'Live From New York' Doc. Proves Why 'SNL' Is America's Greatest Television Institution
Few American television shows could rightfully be called cultural touchstones. Law and Order created and popularized the modern legal procedural for two decades. The Tonight Show has taken on different forms with its various hosts over 60 years, but remains a late night staple today. Sesame Street defines children's programming (and adult's parodies) even after 44 years.
While these shows are all standouts and accomplishments are stellar, it's incredibly hard for another show to reach that golden echelon. That's what makes something like Saturday Night Live so special: Regardless of its quality level over 40 seasons, it has remained an American institution.
Live from New York!, the new documentary from director Bao Nguyen, seeks to formalized that title. The film treats SNL like a monolith, with all the respect and honor that entails.
Nguyen's documentary tells the abbreviated tale of Saturday Night Live from beginning to end. Much of the film's 90-minute running time is spent on its first decade, both with the iconic first cast (1975-1980) led by producer Lorne Michaels and the listless Michaels-less next few years (1980-1985). While Nguyen spent time with the contemporary cast, he spoke at great length to the longtime crew members — production designers, costumers, etc. — to get their take on the show's legacy.
Other boldfaced moments in the series' history get their moment in the sun, like Sinead O'Connor ripping up a picture of Pope John Paul II live on the air. A fair amount of time is spent exploring whether or not SNL was and is sexist, a question different female cast members answer quite differently. (Any sexism is accidental rather than institutional, Tina Fey explains; SNL was absolutely sexist, Julia Louis-Dreyfus insists.) Other bits and pieces focus on building up SNL's credibility as a comedic heavyweight.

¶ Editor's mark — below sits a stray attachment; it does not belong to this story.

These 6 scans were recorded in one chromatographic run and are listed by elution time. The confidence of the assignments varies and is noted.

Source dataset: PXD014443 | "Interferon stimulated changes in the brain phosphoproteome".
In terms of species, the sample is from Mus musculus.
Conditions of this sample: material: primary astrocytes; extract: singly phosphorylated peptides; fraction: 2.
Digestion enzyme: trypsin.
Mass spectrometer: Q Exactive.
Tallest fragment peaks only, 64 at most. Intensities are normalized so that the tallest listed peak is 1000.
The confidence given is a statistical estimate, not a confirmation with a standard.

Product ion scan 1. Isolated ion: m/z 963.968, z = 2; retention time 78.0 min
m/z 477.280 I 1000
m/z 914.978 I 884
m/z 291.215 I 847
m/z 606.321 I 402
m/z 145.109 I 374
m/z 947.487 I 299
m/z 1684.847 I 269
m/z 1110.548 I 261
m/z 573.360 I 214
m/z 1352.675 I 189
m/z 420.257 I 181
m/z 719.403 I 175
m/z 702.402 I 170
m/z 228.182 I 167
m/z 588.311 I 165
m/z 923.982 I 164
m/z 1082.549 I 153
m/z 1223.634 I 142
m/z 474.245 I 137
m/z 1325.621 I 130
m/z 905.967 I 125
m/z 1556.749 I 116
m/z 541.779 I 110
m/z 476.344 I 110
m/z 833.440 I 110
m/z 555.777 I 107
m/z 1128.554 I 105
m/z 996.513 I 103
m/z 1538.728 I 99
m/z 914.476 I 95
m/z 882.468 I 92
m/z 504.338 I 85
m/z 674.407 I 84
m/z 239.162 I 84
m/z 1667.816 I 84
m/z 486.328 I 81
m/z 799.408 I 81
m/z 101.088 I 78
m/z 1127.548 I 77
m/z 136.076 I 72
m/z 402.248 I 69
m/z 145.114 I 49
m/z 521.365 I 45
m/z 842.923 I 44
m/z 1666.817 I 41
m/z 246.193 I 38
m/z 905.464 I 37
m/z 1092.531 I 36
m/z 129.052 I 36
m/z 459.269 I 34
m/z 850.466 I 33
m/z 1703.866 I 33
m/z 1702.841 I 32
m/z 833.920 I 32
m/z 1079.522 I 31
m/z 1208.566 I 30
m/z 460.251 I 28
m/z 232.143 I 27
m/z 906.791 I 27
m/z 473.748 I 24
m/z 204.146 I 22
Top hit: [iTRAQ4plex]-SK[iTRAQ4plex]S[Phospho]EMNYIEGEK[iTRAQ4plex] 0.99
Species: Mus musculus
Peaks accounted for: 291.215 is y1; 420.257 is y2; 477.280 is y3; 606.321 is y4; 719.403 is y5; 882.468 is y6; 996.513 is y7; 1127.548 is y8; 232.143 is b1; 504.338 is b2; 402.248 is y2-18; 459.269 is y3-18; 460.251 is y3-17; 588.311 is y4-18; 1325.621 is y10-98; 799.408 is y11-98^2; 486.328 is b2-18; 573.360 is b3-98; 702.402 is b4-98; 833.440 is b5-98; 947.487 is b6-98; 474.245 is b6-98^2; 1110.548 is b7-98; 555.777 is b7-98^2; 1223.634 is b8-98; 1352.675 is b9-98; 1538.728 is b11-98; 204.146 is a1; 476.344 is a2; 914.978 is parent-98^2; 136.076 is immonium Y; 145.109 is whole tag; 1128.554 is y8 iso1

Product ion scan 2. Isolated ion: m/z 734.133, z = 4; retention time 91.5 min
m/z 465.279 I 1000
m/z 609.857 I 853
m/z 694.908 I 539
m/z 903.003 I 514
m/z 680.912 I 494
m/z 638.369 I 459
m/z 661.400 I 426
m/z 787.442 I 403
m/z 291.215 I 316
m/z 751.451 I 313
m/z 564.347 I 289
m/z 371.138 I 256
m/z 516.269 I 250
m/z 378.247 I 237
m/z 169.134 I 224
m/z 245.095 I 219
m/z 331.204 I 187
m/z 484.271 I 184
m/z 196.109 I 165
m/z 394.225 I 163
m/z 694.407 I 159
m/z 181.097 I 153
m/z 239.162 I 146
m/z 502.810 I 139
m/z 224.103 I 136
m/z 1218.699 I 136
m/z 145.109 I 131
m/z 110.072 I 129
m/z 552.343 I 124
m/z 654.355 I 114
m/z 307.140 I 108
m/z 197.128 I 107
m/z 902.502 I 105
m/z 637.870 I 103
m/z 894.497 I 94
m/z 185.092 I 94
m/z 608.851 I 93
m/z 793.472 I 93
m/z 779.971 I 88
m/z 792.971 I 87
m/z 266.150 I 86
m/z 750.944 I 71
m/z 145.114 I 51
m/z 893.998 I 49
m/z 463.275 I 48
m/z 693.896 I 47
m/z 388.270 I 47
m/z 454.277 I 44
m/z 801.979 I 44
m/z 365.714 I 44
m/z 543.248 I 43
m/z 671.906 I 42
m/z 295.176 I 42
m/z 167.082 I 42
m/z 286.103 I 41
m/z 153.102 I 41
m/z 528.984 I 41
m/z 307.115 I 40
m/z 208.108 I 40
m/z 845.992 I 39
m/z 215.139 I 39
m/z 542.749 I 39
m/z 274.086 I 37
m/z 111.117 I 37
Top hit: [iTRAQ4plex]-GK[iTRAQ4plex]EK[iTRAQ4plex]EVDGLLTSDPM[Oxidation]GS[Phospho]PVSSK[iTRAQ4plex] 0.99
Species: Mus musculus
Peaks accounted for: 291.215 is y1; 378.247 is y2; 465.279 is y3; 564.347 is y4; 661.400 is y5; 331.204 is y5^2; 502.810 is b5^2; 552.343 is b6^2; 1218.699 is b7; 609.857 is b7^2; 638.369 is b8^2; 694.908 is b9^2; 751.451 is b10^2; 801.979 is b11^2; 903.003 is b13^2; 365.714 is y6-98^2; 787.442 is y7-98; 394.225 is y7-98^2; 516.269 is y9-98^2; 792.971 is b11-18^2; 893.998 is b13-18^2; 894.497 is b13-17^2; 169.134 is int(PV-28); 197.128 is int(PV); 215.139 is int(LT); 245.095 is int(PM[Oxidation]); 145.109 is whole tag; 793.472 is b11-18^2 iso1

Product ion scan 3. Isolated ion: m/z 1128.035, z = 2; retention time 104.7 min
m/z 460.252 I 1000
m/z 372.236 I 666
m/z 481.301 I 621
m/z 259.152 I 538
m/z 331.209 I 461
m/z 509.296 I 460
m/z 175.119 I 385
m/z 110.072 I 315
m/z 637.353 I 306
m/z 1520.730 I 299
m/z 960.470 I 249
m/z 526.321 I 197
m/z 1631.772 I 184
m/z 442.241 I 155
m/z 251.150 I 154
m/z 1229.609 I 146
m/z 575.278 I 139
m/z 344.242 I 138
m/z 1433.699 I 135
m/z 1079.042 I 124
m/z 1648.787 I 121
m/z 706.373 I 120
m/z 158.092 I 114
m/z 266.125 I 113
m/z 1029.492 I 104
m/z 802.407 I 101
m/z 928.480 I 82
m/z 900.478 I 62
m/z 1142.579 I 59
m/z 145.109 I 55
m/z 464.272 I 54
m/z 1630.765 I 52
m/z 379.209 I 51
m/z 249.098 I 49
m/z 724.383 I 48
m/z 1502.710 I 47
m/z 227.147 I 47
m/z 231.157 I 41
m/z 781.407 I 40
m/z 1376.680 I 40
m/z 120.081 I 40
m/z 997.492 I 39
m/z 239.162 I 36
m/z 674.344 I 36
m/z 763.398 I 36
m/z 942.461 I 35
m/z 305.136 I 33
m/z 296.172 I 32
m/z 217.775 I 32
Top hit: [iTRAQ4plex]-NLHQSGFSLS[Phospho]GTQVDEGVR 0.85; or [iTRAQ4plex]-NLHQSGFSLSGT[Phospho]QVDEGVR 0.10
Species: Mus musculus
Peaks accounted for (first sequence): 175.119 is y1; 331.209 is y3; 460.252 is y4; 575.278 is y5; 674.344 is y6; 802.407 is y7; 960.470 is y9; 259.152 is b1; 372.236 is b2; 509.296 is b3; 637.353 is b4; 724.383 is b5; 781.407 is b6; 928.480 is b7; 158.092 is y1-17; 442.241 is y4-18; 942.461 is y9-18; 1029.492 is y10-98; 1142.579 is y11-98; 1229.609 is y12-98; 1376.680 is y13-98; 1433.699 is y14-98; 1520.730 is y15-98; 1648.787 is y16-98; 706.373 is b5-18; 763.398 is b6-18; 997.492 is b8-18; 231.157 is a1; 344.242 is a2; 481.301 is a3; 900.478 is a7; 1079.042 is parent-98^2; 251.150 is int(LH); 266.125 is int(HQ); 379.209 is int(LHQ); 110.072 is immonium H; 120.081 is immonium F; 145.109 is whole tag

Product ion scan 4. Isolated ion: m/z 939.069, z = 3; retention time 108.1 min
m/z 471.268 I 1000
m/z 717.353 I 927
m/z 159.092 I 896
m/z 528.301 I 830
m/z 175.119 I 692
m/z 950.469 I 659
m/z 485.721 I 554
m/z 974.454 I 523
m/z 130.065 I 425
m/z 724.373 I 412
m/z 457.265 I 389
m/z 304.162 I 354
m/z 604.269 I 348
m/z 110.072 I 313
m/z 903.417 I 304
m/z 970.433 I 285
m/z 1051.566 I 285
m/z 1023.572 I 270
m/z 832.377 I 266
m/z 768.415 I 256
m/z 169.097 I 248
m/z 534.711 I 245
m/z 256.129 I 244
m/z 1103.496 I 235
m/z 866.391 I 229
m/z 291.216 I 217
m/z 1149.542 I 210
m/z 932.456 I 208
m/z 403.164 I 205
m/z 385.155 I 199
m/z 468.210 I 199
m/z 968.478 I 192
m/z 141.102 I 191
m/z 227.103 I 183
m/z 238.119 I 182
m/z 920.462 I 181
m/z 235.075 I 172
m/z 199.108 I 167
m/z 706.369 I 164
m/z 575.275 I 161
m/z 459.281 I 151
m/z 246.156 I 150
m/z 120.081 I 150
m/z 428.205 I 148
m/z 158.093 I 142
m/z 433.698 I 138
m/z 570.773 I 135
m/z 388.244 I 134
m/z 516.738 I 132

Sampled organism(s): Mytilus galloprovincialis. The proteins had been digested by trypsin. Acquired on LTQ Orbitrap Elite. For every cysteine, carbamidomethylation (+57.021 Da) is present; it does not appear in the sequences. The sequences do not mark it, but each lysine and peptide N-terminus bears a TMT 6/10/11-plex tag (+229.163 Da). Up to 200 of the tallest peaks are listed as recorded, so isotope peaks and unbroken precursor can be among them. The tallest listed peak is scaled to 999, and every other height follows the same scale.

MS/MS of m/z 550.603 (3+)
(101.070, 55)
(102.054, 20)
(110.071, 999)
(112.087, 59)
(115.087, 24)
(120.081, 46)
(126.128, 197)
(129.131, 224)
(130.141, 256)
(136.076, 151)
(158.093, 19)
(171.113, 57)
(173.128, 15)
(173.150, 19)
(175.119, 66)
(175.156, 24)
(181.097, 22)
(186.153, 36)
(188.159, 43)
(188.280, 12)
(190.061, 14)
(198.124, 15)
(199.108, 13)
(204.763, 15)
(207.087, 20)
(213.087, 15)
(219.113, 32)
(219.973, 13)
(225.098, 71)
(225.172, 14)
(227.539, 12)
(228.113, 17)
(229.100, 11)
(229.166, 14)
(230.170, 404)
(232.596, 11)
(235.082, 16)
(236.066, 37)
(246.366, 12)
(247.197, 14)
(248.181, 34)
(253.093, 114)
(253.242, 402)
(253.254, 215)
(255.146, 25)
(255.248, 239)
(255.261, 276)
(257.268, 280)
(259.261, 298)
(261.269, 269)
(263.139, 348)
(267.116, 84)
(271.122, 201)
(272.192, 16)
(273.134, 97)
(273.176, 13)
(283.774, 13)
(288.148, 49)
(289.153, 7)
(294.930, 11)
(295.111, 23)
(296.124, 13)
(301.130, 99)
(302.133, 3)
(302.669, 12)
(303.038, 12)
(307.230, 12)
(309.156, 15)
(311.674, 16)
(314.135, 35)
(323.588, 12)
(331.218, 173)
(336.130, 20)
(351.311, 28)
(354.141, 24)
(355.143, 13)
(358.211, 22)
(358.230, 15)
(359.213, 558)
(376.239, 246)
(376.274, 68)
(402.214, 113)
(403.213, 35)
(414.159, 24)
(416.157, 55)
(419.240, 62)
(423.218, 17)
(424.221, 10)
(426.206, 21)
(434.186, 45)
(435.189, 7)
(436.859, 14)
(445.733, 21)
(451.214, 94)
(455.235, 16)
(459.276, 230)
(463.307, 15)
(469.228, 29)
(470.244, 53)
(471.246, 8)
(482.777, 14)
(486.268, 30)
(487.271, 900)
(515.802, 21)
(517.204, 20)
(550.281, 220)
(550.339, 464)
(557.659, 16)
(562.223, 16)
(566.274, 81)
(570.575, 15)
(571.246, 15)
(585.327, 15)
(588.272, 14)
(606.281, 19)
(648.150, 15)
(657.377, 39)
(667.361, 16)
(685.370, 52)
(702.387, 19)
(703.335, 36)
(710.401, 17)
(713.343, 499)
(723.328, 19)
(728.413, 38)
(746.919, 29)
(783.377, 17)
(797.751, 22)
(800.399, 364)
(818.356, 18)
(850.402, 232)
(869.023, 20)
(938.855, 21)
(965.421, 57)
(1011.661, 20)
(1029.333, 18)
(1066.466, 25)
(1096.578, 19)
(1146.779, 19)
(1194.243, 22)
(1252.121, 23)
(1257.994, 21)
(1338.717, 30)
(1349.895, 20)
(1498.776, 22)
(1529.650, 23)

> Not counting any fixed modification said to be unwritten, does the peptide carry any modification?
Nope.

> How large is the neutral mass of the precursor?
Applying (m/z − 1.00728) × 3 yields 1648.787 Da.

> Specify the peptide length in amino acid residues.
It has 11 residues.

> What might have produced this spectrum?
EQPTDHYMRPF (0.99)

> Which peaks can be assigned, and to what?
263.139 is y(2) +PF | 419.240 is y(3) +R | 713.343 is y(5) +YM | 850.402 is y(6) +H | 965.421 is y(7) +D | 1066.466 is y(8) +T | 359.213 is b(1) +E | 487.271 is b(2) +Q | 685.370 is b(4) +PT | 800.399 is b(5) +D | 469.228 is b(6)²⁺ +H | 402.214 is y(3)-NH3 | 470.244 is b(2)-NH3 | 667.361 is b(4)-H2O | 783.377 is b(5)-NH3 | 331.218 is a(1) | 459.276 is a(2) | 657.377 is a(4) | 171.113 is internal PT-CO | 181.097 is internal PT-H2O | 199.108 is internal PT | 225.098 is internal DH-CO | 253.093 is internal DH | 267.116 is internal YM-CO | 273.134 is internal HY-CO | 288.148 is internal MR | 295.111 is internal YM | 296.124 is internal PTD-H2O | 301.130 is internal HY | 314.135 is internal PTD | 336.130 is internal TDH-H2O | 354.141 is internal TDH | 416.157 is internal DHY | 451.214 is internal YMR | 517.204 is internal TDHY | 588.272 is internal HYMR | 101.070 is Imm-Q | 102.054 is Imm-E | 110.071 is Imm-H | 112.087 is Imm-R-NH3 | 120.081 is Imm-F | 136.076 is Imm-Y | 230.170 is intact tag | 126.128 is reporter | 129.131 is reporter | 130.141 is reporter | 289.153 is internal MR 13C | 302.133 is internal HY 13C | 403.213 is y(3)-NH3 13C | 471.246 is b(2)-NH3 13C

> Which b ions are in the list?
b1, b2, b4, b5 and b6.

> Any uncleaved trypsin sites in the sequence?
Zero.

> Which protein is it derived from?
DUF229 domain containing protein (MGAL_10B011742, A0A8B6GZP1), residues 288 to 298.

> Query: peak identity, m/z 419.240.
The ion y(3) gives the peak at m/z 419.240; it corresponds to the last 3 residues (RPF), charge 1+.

But Live from New York! argues the show's greatest influence is in its political humor. From Gerald Ford's clumsiness to George W. Bush's down-home charm to the ditzy Sarah Palin, SNL's political impersonations often form much of a candidate's reputation — for better and for worse.
Live from New York! doesn't quite work as the essential SNL record simply because an hour and a half isn't enough time. There's a bit too much focus on the beginning and the present, with much of the '90s and early 2000s lost in the shuffle. A film like James Franco's Saturday Night is good supplementary material. The 2002 book Live From New York: The Complete, Uncensored History of Saturday Night Live as Told by Its Stars, Writers and Guests, recently updated for the 40th anniversary, is probably the definitive work.
That said, when Live from New York! is set in the present day, from when Nguyen was on set at SNL, it's often at its most compelling. One sequence tracks the backlash to Leslie Jones' slavery-focused stand-up bit; to hear Jones talk about it is simultaneously heartbreaking and empowering.
Ultimately, though, Live from New York!'s importance comes through how clearly it makes the case for SNL as iconic. This is a show that makes an impact. It's more than just parody commercials and sketches forgotten by Sunday — it's historic.
Live from New York! will be released in select theaters June 12.